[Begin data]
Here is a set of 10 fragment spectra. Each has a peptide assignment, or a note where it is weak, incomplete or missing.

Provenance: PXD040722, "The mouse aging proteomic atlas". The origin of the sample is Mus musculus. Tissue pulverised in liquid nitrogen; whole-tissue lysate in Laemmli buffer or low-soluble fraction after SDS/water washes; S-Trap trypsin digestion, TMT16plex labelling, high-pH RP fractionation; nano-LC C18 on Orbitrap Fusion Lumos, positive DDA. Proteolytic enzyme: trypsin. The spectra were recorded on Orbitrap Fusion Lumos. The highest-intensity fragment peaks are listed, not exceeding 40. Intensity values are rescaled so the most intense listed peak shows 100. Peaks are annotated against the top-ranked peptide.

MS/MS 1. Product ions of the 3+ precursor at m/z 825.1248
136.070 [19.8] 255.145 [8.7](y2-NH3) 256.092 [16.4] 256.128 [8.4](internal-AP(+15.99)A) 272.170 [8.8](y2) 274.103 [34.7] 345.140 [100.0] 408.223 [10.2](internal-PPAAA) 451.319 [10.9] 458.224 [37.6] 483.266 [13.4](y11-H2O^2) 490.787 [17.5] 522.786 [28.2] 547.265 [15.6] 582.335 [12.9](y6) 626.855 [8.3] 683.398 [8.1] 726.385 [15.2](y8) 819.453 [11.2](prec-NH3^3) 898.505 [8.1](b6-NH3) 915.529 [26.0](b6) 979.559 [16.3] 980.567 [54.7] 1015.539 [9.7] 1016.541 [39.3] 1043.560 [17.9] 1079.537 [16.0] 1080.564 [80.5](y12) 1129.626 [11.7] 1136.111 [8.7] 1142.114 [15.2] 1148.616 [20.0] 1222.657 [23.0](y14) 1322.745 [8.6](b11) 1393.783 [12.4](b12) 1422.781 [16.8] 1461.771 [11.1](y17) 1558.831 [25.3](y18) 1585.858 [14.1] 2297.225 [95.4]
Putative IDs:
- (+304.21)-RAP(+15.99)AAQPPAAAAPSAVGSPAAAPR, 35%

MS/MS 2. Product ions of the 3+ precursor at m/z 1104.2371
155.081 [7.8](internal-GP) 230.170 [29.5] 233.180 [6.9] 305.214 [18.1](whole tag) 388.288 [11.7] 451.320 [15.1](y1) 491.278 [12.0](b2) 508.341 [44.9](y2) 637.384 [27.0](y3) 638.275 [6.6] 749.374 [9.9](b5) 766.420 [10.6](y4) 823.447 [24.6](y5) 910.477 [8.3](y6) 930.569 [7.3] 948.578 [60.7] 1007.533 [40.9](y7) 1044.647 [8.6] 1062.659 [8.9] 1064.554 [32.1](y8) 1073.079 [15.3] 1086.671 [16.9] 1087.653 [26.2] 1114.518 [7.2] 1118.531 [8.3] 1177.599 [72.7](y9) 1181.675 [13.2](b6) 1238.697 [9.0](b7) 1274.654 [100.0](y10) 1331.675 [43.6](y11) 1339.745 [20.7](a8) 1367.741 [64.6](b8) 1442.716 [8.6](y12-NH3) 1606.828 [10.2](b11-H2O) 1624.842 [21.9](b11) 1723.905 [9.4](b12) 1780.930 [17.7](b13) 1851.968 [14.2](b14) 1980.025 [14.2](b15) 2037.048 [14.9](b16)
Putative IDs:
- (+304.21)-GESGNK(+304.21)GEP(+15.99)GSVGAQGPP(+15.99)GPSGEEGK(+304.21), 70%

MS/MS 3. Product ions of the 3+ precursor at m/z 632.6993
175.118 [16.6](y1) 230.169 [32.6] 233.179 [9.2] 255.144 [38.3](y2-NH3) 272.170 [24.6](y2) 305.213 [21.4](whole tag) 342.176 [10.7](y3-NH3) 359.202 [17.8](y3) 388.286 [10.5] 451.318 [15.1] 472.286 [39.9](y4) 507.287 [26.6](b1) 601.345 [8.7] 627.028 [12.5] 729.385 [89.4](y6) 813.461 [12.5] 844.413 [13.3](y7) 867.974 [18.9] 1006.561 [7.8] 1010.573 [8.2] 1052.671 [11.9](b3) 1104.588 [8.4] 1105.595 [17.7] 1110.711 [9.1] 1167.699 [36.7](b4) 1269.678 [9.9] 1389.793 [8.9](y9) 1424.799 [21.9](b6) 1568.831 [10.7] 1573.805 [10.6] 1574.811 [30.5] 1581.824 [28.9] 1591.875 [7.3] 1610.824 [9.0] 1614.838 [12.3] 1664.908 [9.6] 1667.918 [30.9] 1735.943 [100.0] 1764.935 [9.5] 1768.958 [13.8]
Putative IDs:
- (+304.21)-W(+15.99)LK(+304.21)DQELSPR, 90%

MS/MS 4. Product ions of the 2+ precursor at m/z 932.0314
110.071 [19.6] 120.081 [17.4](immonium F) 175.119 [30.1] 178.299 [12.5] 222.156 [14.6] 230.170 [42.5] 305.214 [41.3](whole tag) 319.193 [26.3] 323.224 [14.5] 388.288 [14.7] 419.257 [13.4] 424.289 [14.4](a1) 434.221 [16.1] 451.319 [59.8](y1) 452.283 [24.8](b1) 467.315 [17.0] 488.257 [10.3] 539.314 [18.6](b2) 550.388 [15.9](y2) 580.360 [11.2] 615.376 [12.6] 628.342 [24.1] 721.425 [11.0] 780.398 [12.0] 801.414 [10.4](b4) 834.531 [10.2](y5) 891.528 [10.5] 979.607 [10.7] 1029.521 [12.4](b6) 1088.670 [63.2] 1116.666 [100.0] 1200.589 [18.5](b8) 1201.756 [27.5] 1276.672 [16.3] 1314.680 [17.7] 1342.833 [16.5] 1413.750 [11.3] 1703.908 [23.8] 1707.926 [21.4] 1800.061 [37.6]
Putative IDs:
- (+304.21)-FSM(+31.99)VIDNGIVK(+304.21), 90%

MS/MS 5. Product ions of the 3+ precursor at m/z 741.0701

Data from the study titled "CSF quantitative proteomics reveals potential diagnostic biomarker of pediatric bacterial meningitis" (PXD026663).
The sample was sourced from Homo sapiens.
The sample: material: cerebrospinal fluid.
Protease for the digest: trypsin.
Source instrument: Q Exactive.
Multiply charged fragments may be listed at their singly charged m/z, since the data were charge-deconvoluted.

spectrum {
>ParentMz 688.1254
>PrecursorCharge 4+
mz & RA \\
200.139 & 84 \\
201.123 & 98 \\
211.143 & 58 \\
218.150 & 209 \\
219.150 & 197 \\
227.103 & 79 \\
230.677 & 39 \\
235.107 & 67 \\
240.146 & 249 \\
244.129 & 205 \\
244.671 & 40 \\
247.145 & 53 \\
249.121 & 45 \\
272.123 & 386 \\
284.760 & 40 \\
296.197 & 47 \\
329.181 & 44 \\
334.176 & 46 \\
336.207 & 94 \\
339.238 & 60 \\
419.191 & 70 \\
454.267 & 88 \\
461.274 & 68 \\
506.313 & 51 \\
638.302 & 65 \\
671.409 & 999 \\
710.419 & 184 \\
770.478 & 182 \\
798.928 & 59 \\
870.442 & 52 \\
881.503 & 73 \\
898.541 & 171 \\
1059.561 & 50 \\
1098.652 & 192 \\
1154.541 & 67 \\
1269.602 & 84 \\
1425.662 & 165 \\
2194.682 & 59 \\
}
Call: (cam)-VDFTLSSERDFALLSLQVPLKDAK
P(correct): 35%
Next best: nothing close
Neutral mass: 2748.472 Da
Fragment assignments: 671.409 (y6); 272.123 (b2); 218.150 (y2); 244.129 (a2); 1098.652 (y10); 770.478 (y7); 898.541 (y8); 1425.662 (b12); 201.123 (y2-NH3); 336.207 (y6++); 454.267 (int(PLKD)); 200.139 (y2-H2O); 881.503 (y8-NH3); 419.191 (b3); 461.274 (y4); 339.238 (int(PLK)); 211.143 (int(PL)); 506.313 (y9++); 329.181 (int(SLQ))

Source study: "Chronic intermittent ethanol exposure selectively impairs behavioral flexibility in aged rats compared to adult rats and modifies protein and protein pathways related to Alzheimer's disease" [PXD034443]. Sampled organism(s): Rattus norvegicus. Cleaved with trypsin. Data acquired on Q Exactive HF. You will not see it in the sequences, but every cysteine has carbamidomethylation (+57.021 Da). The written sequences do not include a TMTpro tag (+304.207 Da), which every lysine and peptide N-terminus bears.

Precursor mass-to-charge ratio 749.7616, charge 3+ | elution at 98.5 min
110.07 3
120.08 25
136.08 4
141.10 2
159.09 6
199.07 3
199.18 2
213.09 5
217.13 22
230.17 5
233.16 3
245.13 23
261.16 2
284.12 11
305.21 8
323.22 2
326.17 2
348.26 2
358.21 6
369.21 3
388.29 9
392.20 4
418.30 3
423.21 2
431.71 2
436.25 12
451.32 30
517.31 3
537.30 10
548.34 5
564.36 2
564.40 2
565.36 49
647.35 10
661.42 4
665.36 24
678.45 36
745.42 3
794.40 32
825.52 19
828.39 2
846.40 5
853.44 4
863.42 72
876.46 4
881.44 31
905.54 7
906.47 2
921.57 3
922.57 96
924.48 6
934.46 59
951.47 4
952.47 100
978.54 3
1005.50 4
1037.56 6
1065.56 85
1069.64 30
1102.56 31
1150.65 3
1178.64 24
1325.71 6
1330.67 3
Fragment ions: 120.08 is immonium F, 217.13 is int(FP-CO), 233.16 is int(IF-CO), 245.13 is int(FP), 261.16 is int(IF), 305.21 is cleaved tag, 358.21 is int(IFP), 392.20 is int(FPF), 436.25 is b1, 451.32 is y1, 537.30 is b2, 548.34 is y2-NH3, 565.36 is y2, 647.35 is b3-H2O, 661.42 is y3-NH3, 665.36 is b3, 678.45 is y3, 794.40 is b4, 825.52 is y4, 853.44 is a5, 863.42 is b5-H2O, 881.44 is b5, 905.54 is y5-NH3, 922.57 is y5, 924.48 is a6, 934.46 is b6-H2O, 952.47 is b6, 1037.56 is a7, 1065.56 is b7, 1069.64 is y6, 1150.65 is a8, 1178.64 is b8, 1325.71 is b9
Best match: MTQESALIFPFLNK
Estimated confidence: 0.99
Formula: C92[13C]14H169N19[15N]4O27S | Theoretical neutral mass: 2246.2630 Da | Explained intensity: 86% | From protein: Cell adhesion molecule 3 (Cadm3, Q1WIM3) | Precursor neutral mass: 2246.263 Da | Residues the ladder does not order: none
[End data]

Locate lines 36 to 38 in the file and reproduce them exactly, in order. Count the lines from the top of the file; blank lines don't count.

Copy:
230.677 & 39 \\
235.107 & 67 \\
240.146 & 249 \\